Linking for beginner: relate datasheets that share one field


#1

Please help me get over this early hurdle in my use of Panorama (X — I have never used Panorama before).

At its simplest (I think), my question is: how do I link two datasheets that share a common field?

Note that I bring the mental prejudice of thinking that it makes sense to link my data at the datasheets that contain it. Further, this is for data entry and acquisition, not for retrieval.

As an example, consider the Checkbook created in the superb PanX tutorial (#301ff, found in Help). One of the fields used is “Category”. The tutorial uses the PanX feature Clairvoyance(™) to help the user populate this field and minimize data entry errors. Were the tutorial to continue developing the Checkbook database, it should cover making the Category field into its own datasheet so that the user could store additional information about each category (e.g.: tax relationship). How would that be done? How would the datasheets be linked so that the user could add fields to hold data about each category, limit categories in the Checkbook datasheet to records in the Categories datasheet (or force creating a new record in the Categories datasheet when entering a new category in the Checkbook datasheet)? (Again, this is just to have an example; I think the application of this kind of spawning of children datasheets that share a field is universal.)

I have sought a solution in the Help file and here in this forum. @admin says:

@JeffK offered me this:

I cannot figure out how the link is done (and am stymied at the conception of this as an “as-needed” operation rather than a structural member of the data-storage-and-retrieval system).

This has come up before, without, afaict, any resolution.

I assume @billconable’s comment applies to me:

Thanks for your consideration.


#2

You got to get that FileMaker type of thinking out of the way.

In Panorama (X) the lookup( functionality is wherever you need it. You can use the lookup( functions e.g. in formulas, when you are morphing fields, or when you write a formulafill formula in a procedure, or when you build the formula in order to fill a text list in a form.

I think it is best to read the documentation of the lookup( functions, and I strongly recommend Michael Kellock’s LookupWizard (in the Panorama Database Exchange) that helps to understand the function and to get the syntax correct.


#3

Yes, Kirby, I think my comment does apply to you. In particular I would recommend you study the post statement. I have several situations where DB A looks up information in DB B, but if the lookup fails, then the procedure creates a new record in DB B and populates with information from DB A. Study the options for Post.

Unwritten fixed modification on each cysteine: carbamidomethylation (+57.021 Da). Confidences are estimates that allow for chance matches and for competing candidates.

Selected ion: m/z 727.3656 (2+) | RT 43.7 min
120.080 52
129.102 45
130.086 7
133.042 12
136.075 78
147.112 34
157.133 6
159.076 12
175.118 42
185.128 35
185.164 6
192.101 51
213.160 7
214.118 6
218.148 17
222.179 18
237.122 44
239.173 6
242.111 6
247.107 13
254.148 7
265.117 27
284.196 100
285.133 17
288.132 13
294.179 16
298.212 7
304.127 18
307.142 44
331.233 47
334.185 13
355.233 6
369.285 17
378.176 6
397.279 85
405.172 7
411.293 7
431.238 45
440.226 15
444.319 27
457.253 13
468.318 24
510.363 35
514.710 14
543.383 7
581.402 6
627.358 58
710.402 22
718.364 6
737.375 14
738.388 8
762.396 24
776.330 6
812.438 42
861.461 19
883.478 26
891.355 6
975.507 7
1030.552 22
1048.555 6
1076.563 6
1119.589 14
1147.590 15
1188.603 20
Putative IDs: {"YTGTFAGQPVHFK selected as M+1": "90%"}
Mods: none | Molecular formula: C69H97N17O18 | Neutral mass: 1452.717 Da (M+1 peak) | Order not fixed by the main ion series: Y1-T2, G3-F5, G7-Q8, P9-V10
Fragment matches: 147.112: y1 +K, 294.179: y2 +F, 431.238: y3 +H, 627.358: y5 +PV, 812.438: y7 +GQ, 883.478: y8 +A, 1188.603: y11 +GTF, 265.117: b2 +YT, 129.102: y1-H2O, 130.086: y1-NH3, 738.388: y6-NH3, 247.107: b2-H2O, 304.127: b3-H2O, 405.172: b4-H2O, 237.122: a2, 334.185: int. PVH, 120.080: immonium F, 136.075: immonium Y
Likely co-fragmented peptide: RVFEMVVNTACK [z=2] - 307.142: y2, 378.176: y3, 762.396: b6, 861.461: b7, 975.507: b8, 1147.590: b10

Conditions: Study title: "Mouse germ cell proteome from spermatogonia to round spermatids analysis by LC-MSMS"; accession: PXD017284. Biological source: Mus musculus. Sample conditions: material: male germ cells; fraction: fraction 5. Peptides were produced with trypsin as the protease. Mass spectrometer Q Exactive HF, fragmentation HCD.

Think of something as simple as address info. An event DB looks that up in a mailing list DB; if it’s not there, I fill it in in the event DB and then post it to the ML. And there’s even a way that if the info (e.g a phone number) has changed, just the change is posted to the ML. The posting can be automatic if you set a flag variable for a change in the record.

I’d be glad to share some example procedures with you off-list, but I expect that you’ll be able to figure it out; I figured out the same kind of changeover on my own decades ago on the demise of the lamented Interlace.

Regards,
Bill Conable


#4

I can hear the wind whistling through an “Aha” moment somewhere around the next bend … your “Post” statement suggestion is very helpful for itself and even for letting me conceive of databases interacting in real time through statements like that instead of via an established multi-table structure. Thanks.

The situation you describe with DB A and DB B seems as apt as can be. I’m still befuddled that there isn’t a sample pair of databases available for apish learning. Seems to me (n=1) that it could even serve as a magic-carpet ride into the world-of-difference where Panorama flourishes.


#5

I think you might find the Extra Credit: Automatic Lookup of Category and Debit of this tutorial page instructive. In this particular example the relationship is between different records in the same database, but it’s just a minor tweak to do the same thing between different databases.

On another thread you mentioned how much you liked the documentation and examples, and I thanked you. However, in spite of the wealth of material, there is still more to be done, and relational examples and documentation are one area where some training material available in Panorama 6 is not yet available in Panorama X.